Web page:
The move to a cleaner economy is essential, but the workers who are currently employed in the not-so-green economy can’t be left behind. A transition to clean energy requires a strategy to up-skill and shift both talent and the communities that depend on them into the future state. Here’s how you can plan for this transition and how it will impact current energy production employees.
Understanding the shift – how are energy jobs changing?
Over the last century, fossil fuels like coal, oil, and natural gas, have dominated the energy market. There are hundreds of thousands of jobs across the United States tied directly and indirectly to those fuel sources. To just cancel them all is a nonstarter. A transition is needed, and a thoughtful one at that.
We are already experiencing the shift. In the last decade, the US has seen a 40% decline in coal-fired power generation, one of the most significant uses of coal. And coal mining has been in decline well before the last decade. Over 100,000 coal jobs have been lost since the mid-1980s. The impacts of the global pandemic have also been felt in the energy sector. The trend of job displacement that was already underway due to the shifting economics of coal and increased automation saw a spike as over a dozen coal-fired plants were forced to shut down within the span of a year.
The declining costs of renewable energy have been the main driver in coal’s decline. Over the last decade, wind energy prices have fallen 70%, and solar photovoltaics have fallen 89% on average. In 2019, US renewable energy consumption surpassed coal for the first time in over 130 years. Renewable energy was one of the nation’s strongest sectors prior to the pandemic, adding jobs 70% faster than the overall economy. As renewable energy becomes even more competitive and policymakers increase efforts to cut greenhouse gas emissions, jobs in the clean energy sector will continue to expand.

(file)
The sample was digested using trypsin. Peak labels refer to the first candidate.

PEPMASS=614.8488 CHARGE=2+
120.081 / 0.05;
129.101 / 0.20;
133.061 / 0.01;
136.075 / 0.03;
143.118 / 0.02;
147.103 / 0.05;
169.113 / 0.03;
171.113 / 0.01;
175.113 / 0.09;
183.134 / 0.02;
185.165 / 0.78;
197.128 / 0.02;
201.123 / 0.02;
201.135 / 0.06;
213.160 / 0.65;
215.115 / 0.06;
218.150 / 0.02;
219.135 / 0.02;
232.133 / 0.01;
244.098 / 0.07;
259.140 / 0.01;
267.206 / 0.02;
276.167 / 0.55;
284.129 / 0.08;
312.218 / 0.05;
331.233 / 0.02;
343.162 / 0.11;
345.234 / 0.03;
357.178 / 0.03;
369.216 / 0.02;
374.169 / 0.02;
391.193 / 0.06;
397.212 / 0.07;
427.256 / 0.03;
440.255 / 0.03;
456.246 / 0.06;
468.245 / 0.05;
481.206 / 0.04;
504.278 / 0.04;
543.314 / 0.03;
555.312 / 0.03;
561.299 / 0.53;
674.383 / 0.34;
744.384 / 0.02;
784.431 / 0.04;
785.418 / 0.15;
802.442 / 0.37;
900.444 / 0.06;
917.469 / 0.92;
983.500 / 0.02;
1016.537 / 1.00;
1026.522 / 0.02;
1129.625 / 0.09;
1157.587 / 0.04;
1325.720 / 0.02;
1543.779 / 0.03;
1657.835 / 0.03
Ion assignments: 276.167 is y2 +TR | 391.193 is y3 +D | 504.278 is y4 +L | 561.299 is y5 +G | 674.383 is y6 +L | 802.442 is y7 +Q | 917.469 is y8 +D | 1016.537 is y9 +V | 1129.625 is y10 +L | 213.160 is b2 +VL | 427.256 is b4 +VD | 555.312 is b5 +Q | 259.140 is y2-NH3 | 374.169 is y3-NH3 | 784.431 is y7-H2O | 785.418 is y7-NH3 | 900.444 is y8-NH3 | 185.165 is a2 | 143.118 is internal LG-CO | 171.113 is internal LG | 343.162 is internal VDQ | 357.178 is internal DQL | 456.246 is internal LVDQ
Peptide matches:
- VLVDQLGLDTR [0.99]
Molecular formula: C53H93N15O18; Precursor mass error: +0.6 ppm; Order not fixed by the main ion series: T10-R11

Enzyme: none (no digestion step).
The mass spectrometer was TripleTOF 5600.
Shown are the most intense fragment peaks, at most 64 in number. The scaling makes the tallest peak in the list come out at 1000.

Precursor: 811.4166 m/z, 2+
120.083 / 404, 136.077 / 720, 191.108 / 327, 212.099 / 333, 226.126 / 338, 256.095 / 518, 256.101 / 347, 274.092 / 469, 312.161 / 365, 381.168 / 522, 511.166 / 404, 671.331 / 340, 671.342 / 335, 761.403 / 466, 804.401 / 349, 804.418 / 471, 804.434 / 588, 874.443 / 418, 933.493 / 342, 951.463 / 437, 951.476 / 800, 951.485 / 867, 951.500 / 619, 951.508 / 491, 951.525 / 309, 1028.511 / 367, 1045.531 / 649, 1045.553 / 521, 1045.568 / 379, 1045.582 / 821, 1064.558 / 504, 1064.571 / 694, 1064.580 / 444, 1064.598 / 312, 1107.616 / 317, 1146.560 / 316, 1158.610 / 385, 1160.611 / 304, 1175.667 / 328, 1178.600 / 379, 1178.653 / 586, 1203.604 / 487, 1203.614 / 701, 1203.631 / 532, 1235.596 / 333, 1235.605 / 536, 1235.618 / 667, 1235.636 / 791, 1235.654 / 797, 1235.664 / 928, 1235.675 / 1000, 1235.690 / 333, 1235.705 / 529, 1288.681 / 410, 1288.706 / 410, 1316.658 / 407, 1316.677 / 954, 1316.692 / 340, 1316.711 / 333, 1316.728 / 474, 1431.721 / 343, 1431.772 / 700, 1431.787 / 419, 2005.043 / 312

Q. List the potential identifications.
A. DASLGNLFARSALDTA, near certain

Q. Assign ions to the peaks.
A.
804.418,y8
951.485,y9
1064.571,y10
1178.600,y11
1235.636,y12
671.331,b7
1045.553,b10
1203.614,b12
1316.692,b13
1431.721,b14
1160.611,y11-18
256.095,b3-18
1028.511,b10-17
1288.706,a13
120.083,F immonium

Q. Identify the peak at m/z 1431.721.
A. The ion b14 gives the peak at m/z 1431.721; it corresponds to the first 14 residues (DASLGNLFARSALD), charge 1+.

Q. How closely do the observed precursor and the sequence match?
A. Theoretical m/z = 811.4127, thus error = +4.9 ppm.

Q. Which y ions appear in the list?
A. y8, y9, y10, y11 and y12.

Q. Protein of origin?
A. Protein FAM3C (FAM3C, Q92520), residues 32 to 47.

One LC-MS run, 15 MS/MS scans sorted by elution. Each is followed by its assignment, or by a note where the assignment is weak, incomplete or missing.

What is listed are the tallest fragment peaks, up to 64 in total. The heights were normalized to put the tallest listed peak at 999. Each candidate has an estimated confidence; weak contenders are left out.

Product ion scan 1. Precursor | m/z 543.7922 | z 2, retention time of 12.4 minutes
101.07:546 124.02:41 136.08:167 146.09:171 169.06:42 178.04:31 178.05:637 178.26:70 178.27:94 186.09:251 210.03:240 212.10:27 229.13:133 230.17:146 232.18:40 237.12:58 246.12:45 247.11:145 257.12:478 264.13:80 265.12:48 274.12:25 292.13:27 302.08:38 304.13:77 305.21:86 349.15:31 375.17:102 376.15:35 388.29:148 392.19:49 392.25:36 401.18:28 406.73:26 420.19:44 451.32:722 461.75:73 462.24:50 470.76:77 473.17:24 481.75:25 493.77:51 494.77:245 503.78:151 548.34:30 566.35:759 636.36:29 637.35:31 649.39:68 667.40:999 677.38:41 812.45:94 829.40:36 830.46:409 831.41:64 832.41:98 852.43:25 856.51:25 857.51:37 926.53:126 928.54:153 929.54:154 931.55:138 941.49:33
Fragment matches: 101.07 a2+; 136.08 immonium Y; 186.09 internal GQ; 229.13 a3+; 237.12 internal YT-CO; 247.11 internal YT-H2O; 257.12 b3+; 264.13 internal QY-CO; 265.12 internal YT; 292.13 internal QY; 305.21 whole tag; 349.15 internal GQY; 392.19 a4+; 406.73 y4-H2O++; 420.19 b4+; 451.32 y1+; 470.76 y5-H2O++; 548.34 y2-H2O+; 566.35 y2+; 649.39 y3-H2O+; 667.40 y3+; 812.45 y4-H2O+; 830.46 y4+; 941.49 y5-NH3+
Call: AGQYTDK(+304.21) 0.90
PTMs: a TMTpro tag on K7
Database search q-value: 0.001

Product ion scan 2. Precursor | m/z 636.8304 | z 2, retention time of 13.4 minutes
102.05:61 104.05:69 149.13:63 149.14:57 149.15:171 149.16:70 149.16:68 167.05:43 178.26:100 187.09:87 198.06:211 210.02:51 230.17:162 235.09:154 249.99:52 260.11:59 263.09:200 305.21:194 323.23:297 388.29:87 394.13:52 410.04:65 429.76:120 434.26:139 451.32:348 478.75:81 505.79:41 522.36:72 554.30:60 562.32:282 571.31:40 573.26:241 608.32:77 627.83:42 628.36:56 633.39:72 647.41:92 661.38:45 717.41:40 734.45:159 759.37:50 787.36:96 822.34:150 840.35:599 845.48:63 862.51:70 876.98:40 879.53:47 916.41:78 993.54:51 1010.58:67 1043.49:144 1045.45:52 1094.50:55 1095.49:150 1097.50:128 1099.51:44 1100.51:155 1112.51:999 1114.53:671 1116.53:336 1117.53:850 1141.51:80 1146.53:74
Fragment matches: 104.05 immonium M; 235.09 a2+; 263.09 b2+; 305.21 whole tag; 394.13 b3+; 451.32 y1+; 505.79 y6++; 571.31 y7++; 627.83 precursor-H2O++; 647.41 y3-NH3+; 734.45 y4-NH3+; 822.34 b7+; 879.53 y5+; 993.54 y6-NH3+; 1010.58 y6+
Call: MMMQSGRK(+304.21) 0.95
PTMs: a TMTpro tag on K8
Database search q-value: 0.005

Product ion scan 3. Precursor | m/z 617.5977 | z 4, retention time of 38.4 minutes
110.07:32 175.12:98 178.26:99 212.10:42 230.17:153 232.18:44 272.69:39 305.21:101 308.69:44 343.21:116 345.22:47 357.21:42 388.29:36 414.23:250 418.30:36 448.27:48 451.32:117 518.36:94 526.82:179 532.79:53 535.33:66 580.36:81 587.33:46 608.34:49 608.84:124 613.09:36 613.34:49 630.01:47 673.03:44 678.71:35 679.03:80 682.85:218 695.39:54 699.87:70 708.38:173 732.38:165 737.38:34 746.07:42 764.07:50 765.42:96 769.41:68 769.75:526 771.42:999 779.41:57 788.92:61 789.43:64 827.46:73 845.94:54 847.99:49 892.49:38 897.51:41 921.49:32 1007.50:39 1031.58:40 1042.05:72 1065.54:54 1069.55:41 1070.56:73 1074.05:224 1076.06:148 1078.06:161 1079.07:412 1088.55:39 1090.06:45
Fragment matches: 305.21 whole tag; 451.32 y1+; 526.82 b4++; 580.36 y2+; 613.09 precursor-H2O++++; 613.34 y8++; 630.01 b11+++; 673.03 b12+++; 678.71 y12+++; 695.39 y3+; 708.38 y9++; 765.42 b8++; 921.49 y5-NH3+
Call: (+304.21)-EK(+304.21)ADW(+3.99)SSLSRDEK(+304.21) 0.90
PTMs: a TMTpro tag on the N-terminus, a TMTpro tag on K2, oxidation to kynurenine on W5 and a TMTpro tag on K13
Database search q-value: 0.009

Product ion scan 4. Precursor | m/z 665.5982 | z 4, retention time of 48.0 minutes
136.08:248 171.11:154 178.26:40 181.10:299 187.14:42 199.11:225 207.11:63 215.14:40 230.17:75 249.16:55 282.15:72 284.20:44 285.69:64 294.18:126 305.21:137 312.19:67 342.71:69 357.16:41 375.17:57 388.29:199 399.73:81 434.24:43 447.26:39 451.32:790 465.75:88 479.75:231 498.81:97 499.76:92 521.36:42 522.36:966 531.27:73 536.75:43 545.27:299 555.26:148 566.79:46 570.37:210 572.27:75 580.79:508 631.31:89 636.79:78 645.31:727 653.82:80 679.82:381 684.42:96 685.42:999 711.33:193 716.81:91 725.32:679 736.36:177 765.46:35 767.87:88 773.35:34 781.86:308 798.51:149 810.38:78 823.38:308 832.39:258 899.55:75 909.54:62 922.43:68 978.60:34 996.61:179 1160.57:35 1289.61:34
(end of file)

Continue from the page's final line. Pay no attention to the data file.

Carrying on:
Understanding the Broader Impact
Unfortunately, many coal regions have been suffering from chronic job loss and other hardships during this time of transition. These regions provide relevant examples of what could happen to other fossil fuel-reliant communities without action. When a coal plant or mine closes, it creates a ripple effect beyond workers to entire communities, including families, teachers, local business owners, health care facilities, and more. A strategic transition is needed to help workers, and the communities that depend on them shift their focus from one economic resource to another.
Helping Workers and Communities Make the Transition
Policymakers need to ensure that all workers and communities can thrive in a clean economy with good-paying jobs and reliable benefits. To fully support fossil fuel workers and communities facing transition, policymakers should consider the full scope of impact, including potential losses to families and surrounding businesses and counties.
But until that happens, employers and professionals in the business should share their knowledge of what this transition means for the market. Workers should be enabled to seek out reskilling opportunities. They bring experience and expertise in the industry to their jobs day to day that is relevant in a broad range of roles. Whether they need the training to remain relevant in a clean energy economy, or if going back to school is the only way forward, that information should be communicated and supported by the companies they work for.
If you are an energy professional looking for new opportunities in the face of a rapidly evolving energy market, connect with the team at ESGI today.